by Conor Doherty, ’13
The efficacy of Stanford’s student activist movements has been a frequent topic of conversation around campus and in the editorial pages of The Daily the last few weeks. Most prominently, outgoing Executive Editor Brendan O’Bryne wrote an article questioning our “campus’s definition of activism” and raising important concerns about troubling events and policies that have received little attention. While I disagree with some of Brendan’s comments about our the insularity of Stanford’s activist community and narrowing the scope of issues we should be addressing, I appreciate his call for more focused and effective engagement with pressing on-campus problems.
Others have been more dismissive of Stanford’s student activist movements. Toward the end of Fall Quarter, The Daily published an editorial explaining one student’s “problem with activism.” More recently, another writer went so far as the say that the word “activist” should be “banished” from the Stanford lexicon. On the surface, these “critiques” are broad and ambiguous. I recognize that, if you look past the dismissive facades, their author’s are (I think) calling for “better” activism, rather than no activism at all. However, their reductive use of straw man arguments is frustrating and undermines substantive discussion. I get that the “panel on muskrat rights in 19th-century Bulgaria” line was supposed to be funny but, as someone who has written a lot of bad satire, I know it when I see it.
It is neither fair nor accurate to characterize Stanford’s activist groups as uniformly ineffective. As Holly’s article points out, it is a gross overgeneralization to make any kind of sweeping claim about our pluralistic activist community. Moreover, there are many examples of Stanford student activists doing great work in a variety of areas. I’ll mention a couple that demonstrate just how off the mark these editorials are.
First, STAND, whose annual event Darfur Fast was specifically criticized by the author of “My problem with activism” (side note: really? you’re calling out Darfur Fast?), was instrumental in facilitating last year’s Occupy Teach-In, a unique opportunity for engagement between students, faculty and staff on an wide array of social justice issues. Moreover, the money raised from the Darfur Fast goes to Darfur Stoves, a project that provides high-efficiency stoves to families in refugee camps. This is unambiguously a public service.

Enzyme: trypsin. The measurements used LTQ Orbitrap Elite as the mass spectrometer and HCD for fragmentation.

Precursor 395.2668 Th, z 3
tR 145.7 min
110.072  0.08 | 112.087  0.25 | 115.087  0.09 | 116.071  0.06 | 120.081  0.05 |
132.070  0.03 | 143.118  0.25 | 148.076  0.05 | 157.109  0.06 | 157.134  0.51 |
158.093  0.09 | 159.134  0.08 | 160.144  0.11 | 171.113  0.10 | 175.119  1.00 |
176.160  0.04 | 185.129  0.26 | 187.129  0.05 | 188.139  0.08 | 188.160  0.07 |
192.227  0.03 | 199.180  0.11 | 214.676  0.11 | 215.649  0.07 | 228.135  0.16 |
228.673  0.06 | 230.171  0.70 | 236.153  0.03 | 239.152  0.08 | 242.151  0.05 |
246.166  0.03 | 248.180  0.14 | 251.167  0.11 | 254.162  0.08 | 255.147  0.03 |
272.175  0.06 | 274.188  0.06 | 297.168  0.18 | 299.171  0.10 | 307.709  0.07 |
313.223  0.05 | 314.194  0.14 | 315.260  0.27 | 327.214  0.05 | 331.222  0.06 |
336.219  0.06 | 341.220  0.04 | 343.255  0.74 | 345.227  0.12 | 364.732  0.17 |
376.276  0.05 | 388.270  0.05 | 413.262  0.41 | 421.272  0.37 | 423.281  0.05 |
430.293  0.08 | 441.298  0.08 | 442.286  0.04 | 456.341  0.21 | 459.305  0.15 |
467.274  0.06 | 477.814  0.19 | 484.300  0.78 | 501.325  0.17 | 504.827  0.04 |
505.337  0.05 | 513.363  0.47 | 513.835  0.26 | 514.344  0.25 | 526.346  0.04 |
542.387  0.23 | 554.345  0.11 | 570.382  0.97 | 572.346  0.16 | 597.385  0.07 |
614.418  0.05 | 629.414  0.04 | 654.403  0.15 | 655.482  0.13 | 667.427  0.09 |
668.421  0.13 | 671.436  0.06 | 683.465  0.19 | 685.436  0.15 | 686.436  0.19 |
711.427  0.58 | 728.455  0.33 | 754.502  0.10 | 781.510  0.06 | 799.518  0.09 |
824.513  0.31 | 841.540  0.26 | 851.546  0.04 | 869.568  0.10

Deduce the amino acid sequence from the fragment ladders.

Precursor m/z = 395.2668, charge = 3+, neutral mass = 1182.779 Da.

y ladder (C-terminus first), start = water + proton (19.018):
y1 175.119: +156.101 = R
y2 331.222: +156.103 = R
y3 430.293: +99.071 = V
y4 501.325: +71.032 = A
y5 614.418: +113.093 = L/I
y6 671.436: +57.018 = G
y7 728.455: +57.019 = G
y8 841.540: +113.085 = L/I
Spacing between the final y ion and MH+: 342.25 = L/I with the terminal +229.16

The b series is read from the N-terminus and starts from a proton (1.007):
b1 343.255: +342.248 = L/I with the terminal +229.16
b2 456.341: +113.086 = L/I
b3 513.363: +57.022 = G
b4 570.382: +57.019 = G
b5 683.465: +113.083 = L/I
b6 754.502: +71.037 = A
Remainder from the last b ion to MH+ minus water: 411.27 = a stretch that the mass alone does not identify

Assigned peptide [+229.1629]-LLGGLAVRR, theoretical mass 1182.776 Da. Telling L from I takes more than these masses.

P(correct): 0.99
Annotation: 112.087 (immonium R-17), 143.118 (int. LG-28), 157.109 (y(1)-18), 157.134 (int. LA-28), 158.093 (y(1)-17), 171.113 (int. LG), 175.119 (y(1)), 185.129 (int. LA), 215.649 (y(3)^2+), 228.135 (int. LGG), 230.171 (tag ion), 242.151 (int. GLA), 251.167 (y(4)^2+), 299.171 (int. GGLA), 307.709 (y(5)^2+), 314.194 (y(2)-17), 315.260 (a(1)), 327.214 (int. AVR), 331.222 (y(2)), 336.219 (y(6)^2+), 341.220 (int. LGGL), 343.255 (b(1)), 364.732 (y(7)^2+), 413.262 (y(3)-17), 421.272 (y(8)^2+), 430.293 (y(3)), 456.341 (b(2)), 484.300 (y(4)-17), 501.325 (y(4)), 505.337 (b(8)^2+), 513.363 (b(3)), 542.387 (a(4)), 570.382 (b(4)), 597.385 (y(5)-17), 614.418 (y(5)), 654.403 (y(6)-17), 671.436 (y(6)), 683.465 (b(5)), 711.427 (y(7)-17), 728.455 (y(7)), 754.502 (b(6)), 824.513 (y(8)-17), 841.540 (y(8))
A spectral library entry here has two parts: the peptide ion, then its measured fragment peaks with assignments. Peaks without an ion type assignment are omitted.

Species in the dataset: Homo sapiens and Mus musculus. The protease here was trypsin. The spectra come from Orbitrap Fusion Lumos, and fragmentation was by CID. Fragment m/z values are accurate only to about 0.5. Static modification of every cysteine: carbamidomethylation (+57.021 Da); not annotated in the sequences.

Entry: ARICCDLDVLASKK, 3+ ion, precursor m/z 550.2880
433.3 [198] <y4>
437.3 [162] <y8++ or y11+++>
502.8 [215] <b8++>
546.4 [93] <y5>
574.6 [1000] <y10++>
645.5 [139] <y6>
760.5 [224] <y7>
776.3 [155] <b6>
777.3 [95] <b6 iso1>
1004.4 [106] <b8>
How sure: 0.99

In response to the “muskrat panels” comment, I offer the following: in Students for a Sustainable Stanford (SSS), we’re currently planning major panel, in cooperation with the School of Earth Sciences and the Precourt Institute for Energy, to discuss the ethical and pragmatic questions surrounding Stanford’s fiscal relationship with fossil fuel companies. The subject matter of this panel couldn’t be less trivial. Anyone with half a brain should know by now that our climate is changing, and it’s changing fast. Inaction, in the face of impending crisis, itself makes a statement. There is currently a national movement, spearheaded by Bill McKibbon and 350.org, attempting to leverage university investments to put financial pressure on the fossil fuel companies before it’s too late. In SSS, many of us have yet to take an official stance on the matter. The problem is enormously complicated and we don’t feel we have all the facts. This panel will be instrumental in informing ourselves, and the larger Stanford community, about the factors that do and should affect the University’s policies. Effective activism requires information, knowing why you’re doing what you’re doing. This panel is an attempt to grapple with a global problem, and understand it in a local context as students and stakeholders in Stanford’s public image and legacy.
In short, these dismissive editorials reflect a lazy, reactionary mindset that diminishes the work done by those who are, for lack of a better description, at least trying. It’s true that sometimes we fail: no one shows up to your event, or your project stalls in the seemingly endless Stanford bureaucracy. And it sucks. No one intends to run an ineffective campaign. With this in mind, know that if you want to “revive activism” at Stanford as you claim, you’re going to have to do more than write condescending op-eds.
But I’ve already spent too much time dignifying a response to these editorials. The purpose of this article is not to rant (more than I already have), nor is it to defend Stanford’s activists, whatever that would entail. Instead, its purpose is to contextualize and inform you about an upcoming event: a Student Activist Training Workshop to be held Monday 2/11 from 7-9 at the Haas Center. The Workshop will be facilitated by Josh Buswell-Charkow, the Executive Director of Green Corps, a field school for environmental organizing. Student activists of all interests and backgrounds are welcome and can benefit from the training. The workshop will cover topics including picking issues and goals, strategies and tactics, publicity, coalition building and campaign planning. There will also be time for individuals students and groups to share what campaigns they’ve been working on, and to seek out advice and potential collaborators.
Attending this event will not magically transform you into an world class activist. What it will do is provide you with skills, training and an opportunity to stop and think critically about if and how you can be more effective in the work to which you devote your time and energy.
Please rsvp if you think you’re going to come: http://studentaffairs.stanford.edu/haas/events/activisttraining2013
Here’s the Facebook event: https://www.facebook.com/events/124940397681811/?fref=ts
ALSO: THERE WILL BE SNACKS
Conor Doherty is a senior majoring in math, but he likes people too. He’s co-president of Students for a Sustainable Stanford and president of the Stanford Flipside.